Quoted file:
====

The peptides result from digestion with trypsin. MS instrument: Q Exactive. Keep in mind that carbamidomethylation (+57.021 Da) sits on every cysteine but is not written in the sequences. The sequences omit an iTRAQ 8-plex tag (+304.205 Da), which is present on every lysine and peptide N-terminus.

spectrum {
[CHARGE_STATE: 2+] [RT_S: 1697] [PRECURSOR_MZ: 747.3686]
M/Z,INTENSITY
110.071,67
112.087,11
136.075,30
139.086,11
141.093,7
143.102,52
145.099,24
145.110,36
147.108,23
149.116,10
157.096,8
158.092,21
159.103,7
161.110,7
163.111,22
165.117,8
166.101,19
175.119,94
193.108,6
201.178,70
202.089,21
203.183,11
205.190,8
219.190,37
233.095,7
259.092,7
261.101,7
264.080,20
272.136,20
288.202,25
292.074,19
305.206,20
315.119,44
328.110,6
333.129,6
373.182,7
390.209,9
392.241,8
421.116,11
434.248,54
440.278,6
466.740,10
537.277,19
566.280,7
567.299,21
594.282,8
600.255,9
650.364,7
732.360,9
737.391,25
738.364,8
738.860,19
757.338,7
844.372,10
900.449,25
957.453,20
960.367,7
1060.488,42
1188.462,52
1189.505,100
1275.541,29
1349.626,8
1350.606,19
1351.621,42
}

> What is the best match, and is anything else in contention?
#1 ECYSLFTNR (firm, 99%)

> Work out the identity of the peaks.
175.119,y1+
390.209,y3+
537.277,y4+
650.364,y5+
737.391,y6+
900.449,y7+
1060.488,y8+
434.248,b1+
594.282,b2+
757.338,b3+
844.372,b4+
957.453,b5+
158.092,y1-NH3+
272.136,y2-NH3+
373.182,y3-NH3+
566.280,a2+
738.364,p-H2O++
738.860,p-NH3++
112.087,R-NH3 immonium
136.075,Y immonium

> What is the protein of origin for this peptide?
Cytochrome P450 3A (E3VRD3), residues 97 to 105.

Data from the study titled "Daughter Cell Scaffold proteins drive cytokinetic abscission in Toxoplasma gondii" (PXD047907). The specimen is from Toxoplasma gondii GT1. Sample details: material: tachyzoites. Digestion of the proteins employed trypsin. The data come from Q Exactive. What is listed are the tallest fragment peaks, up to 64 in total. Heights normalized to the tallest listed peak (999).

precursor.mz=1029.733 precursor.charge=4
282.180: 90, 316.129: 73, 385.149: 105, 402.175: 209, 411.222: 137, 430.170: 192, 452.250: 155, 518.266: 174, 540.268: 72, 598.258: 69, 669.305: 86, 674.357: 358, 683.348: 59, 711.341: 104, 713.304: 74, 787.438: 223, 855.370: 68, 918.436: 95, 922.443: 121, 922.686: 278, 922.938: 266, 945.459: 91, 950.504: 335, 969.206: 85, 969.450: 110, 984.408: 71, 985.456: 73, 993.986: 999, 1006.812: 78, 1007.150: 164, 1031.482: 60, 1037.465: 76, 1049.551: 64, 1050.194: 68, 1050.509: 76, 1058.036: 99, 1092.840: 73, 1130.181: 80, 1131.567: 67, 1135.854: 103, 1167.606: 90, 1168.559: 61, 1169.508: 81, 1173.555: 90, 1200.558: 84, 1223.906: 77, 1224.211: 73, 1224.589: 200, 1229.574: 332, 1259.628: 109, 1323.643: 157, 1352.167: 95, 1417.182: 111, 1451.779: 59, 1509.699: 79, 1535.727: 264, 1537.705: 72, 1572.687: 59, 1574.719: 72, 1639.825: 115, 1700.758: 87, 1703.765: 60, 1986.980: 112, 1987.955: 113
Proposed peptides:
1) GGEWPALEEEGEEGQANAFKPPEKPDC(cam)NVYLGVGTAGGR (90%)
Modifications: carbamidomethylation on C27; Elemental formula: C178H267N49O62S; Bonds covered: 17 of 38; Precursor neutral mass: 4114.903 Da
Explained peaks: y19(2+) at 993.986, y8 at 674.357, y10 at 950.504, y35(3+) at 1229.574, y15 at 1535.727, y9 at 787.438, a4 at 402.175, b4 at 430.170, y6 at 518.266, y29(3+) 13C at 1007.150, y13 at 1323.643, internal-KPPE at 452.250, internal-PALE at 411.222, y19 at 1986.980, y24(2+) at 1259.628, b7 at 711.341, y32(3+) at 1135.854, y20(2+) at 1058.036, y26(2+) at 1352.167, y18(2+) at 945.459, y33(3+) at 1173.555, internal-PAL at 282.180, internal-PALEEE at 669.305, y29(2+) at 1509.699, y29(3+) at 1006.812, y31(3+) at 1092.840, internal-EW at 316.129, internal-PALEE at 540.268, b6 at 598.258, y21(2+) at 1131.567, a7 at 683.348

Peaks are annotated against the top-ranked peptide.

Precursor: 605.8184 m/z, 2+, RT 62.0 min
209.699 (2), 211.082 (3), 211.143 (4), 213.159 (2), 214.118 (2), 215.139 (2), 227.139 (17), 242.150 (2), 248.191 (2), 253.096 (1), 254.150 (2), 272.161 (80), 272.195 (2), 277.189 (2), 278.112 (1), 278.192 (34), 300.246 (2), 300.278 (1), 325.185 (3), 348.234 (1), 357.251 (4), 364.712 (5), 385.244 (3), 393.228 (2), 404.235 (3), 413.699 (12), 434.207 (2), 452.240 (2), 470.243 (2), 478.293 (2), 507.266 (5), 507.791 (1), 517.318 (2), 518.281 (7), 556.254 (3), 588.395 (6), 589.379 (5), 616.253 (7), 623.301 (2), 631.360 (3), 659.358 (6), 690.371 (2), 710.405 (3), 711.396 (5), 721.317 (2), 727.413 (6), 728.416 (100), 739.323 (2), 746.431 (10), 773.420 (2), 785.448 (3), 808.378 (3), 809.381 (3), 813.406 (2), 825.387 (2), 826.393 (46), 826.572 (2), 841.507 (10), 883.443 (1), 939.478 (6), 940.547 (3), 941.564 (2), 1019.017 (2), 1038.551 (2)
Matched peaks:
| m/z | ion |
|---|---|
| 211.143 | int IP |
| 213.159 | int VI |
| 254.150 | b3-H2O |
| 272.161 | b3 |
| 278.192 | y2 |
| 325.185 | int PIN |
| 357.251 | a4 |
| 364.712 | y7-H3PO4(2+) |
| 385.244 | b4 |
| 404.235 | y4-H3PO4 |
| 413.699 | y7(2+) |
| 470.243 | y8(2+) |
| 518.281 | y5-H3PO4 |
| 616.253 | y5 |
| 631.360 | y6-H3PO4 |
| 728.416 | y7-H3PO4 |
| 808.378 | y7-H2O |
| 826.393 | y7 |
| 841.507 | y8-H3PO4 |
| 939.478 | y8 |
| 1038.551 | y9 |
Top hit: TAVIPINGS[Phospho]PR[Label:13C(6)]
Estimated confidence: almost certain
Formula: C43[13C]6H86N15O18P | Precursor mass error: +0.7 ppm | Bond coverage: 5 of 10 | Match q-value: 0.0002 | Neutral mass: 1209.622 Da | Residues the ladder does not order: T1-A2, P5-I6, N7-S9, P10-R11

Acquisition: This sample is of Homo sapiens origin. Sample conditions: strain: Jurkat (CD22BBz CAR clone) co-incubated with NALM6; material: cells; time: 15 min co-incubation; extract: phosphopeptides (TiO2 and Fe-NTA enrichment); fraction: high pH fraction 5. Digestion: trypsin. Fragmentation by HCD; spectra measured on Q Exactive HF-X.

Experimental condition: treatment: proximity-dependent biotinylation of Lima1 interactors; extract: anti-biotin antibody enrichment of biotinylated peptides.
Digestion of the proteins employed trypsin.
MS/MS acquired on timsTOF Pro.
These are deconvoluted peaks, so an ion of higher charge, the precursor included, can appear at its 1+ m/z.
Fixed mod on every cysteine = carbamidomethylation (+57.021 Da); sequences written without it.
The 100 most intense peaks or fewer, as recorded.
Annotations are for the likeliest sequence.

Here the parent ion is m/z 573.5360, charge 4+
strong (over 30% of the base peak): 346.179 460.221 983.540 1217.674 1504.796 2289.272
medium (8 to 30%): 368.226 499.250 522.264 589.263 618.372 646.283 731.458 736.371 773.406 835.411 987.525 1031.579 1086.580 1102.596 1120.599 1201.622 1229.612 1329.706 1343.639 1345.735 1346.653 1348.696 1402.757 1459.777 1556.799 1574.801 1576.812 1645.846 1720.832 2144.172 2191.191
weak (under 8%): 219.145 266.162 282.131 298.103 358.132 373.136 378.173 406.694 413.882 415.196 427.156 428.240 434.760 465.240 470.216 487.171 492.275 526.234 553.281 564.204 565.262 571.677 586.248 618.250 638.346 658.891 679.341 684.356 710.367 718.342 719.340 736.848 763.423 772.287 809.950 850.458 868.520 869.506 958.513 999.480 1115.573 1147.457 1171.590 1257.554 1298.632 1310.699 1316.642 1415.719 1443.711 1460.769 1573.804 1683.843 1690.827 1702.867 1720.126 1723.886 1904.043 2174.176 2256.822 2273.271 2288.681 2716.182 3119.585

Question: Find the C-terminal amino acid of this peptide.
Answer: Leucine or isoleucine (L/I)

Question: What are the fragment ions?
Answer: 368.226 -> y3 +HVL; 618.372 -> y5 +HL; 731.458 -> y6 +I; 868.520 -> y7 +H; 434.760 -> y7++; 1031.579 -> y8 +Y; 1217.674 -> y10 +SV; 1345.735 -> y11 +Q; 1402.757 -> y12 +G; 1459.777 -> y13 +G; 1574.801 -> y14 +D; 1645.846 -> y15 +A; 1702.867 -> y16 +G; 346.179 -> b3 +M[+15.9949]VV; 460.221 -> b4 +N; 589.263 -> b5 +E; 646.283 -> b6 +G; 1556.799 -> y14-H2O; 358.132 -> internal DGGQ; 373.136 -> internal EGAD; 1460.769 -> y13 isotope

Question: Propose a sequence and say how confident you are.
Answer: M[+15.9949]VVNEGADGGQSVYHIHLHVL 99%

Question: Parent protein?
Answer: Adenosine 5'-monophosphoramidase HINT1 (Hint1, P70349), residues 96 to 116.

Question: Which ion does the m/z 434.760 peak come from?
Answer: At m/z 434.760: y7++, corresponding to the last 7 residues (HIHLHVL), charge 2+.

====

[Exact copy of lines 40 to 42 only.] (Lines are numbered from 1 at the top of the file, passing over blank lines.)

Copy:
373.182,7
390.209,9
392.241,8